Thursday, May 31, 2007


Backup Embedded Pictures

We've made a long awaited update to BlogBackupOnline. Users can now backup their embedded pictures with BlogBackupOnline. The backup engine will now automatically backup any images that you include with your blog entries. We've had this feature available for a few weeks now, but we didn't want to make any major announcement until we got all the bugs worked out of the engine.

Here's how to set BlogBackupOnline to include pictures in backups:

If you are registering a new blog:

Simply register your blog with BlogBackupOnline, and on the following screen select the "Images" checkbox. That's it - you're done.

If you already have your blog registered and you want to set it to back up images:

Select the "Manage" button in the dashboard for the blog
On the right, under "Media files," click "Manage"
Set how big you want the backup files to be (1 to 50 megabytes)
Click the images checkbox, then Submit

All of your blog images with future entries will be backed up. If you want to backup images from previous blog entries, you will need to run a Full Backup again.

We've also made a few other changes:

The restore screen has been modified. Hopefully it is less confusing now. Please leave your comments or send us an e-mail about how you like the new restore screens.

We have a Spanish version BlogBackupOnline up now.

These are all new updates and features, so there will be bugs here and there. Please send us an e-mail or leave a comment when you find one.

Thanks for stopping by the blog - we're looking forward to your comments about the new features.


LiveJournal Mass Deletion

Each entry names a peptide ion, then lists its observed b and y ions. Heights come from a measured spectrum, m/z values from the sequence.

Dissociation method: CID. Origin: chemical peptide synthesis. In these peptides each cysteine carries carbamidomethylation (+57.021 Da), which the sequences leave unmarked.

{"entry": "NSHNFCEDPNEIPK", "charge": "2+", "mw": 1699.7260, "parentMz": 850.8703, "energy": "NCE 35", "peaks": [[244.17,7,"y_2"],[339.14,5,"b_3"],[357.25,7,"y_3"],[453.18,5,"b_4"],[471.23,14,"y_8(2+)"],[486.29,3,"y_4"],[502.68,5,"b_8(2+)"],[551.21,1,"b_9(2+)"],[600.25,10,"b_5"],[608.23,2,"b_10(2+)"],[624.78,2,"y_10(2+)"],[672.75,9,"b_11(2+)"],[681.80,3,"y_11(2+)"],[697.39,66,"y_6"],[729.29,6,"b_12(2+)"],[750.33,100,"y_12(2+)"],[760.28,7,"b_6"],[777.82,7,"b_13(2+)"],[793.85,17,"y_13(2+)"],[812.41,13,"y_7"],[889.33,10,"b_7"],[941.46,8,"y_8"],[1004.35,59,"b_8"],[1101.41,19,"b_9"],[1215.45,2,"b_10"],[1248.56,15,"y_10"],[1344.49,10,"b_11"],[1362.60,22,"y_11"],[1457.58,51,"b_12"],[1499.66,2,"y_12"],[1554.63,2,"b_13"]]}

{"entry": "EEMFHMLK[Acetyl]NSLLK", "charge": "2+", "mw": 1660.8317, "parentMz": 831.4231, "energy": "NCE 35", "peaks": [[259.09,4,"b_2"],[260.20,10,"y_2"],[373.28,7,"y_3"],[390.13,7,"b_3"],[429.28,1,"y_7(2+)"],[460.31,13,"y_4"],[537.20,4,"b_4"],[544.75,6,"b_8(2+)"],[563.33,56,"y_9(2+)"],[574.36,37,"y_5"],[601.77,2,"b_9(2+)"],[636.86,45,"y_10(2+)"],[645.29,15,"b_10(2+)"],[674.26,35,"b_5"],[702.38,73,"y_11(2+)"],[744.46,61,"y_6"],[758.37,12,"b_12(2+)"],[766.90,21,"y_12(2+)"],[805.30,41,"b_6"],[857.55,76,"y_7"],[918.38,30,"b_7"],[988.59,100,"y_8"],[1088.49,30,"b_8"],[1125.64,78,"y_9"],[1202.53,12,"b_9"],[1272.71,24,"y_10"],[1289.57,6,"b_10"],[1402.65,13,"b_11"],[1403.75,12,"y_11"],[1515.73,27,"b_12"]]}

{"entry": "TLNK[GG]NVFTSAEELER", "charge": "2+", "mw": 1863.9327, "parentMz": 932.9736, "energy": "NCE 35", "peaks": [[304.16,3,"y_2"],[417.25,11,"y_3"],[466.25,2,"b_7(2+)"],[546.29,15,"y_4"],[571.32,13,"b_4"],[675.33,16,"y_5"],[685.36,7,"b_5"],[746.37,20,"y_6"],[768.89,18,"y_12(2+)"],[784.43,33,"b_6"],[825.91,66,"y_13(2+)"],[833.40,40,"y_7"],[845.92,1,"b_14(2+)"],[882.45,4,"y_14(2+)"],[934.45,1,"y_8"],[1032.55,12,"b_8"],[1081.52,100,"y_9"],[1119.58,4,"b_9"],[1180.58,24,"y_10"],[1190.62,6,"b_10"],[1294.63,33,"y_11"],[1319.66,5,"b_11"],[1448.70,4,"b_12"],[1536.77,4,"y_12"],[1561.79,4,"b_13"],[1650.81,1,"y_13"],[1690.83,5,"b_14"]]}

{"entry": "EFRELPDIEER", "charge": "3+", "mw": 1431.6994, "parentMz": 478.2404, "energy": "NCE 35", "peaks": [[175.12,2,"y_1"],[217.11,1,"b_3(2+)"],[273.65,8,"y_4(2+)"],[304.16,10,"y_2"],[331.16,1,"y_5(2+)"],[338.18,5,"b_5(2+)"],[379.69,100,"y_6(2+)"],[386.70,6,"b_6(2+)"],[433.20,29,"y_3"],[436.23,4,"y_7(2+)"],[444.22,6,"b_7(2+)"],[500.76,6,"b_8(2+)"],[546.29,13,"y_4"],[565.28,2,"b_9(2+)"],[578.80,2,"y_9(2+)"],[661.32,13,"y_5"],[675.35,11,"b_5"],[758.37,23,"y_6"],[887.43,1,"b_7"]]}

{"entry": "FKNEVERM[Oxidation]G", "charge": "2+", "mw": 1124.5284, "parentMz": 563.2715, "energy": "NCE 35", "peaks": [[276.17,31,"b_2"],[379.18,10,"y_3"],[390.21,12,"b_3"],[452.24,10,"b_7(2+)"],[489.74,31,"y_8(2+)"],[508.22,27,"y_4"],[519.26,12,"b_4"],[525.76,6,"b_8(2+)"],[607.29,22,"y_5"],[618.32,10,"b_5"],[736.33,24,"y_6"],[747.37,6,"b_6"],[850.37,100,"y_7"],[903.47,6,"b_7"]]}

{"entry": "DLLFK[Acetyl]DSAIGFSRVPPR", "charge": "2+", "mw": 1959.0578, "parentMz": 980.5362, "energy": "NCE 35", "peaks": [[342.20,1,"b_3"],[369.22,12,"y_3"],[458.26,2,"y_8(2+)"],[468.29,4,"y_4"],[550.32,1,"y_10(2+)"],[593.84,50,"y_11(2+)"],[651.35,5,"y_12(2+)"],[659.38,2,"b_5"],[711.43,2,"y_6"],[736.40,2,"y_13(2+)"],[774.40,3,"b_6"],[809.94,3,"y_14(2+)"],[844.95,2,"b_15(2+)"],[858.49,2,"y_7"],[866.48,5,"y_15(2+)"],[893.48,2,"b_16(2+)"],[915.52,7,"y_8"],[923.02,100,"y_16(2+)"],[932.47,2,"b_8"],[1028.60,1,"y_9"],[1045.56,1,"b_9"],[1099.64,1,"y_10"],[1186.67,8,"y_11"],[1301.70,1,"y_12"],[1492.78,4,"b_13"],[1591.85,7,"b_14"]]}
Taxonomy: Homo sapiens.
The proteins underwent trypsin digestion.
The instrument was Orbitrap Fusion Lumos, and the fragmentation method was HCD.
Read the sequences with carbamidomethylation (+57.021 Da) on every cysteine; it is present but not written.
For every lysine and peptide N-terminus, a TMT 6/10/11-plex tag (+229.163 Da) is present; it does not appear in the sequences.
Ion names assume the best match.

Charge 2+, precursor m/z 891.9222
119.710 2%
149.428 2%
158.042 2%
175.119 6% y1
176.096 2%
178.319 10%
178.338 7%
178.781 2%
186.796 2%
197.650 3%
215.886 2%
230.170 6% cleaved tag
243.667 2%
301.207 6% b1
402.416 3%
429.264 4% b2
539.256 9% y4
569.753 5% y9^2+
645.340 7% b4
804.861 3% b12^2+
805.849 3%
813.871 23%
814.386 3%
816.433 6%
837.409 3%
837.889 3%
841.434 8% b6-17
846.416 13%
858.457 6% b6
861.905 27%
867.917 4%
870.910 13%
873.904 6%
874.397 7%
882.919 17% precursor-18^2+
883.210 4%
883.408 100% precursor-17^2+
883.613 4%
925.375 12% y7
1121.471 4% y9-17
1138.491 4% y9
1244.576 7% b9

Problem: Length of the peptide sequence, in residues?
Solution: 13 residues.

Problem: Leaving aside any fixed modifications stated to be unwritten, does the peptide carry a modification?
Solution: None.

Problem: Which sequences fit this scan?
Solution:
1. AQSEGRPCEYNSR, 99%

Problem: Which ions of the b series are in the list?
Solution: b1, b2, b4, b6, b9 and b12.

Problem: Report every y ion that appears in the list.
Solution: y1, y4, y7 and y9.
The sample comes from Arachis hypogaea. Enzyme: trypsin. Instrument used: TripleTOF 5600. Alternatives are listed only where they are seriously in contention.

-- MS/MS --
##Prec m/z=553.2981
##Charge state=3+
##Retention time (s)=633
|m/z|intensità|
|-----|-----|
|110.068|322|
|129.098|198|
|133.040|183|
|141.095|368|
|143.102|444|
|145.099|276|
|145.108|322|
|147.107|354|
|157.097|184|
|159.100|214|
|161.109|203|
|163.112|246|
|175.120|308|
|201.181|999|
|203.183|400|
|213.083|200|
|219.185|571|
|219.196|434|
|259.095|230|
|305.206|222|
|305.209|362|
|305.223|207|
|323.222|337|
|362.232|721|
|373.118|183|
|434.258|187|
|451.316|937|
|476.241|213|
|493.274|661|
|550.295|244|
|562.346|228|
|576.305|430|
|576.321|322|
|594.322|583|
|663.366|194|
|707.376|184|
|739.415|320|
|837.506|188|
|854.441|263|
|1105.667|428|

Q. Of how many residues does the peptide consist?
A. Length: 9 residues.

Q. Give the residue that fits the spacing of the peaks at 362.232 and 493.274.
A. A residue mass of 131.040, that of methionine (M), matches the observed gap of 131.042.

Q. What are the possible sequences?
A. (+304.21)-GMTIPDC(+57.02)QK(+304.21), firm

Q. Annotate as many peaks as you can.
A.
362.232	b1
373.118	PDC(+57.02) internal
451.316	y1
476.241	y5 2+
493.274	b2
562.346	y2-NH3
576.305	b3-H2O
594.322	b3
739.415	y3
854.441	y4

According to CNet News, LiveJournal suspended the accounts of 500 or so individuals that violated Six Apart's terms of service. Techrigy in no way condones any illegal activities, and we support the right of Six Apart in removing accounts that violate its terms of service. However, this is another powerful example of the need to backup your blog and other online content.

If these users who had their LJ accounts suspended had their account backed up with BlogBackupOnline, they would be able to simply transfer their blog to another service where they don't violate the terms of service, or they could create their own privately hosted blog. Unfortunately, many users did not have their blog backed up, and they have most likely lost years of blog posts.

BlogBackupOnline is free, and it is almost effortless to back up your blog. There's really no reason why you shouldn't be backing up your blog.

Thanks for stopping by, and please let us know if there is anything we can do to better your experience with BlogBackupOnline.

Thursday, May 10, 2007


Breakfast with Tom Golisano

We had the privilege to share breakfast with Tom Golisano yesterday morning at an event made possible by TEN. Mr. Golisano is the founder of Paychex, one of the most successful payroll processing companies in the world. He's also the owner of the Buffalo Sabres (who just happen to be one round away from the Stanley Cup finals).

Mr. Golisano took time to answer questions from the local entrepreneurs that attended the meeting, discussing everything from employee fraud to community activism. The key theme I recognized throughout his talk was perseverance and fortitude. In Layman's terms - getting stuff done.

This theme can be found throughout any successful life. It isn't always the best idea or the smartest person that achieves the greatest success. An essential factor is the ability to make things happen. It's far too easy to have you head in the clouds, dreaming of how you'll make that billion-dollar idea happen. It isn't until the rubber hits the pavement that anything real can be achieved. Revolutionary ideas are secondary; execution is essential.

In other news, Techrigy's own Aaron Newman was quoted in the Rochester Democrat & Chronicle, where he discussed TEN.

"Before T.E.N. was around you were really on your own," said Aaron Newman, founder and president of Techrigy Inc., a Pittsford-based software company. "It's really a conduit to a lot of resources people didn't know about before."
TEN really is a great resource. Those in the Upstate NY area that aren't familiar with it would be well served to visit the TEN site. This being our first real press coverage, we will be proudly displaying it throughout the office. Cheers!

Tuesday, May 8, 2007


Spanish Version

We're happy to announce that we now have a Spanish version of BlogBackupOnline available. (Click the Spanish version link on the homepage.) Please notify us if there are any errors in the translation.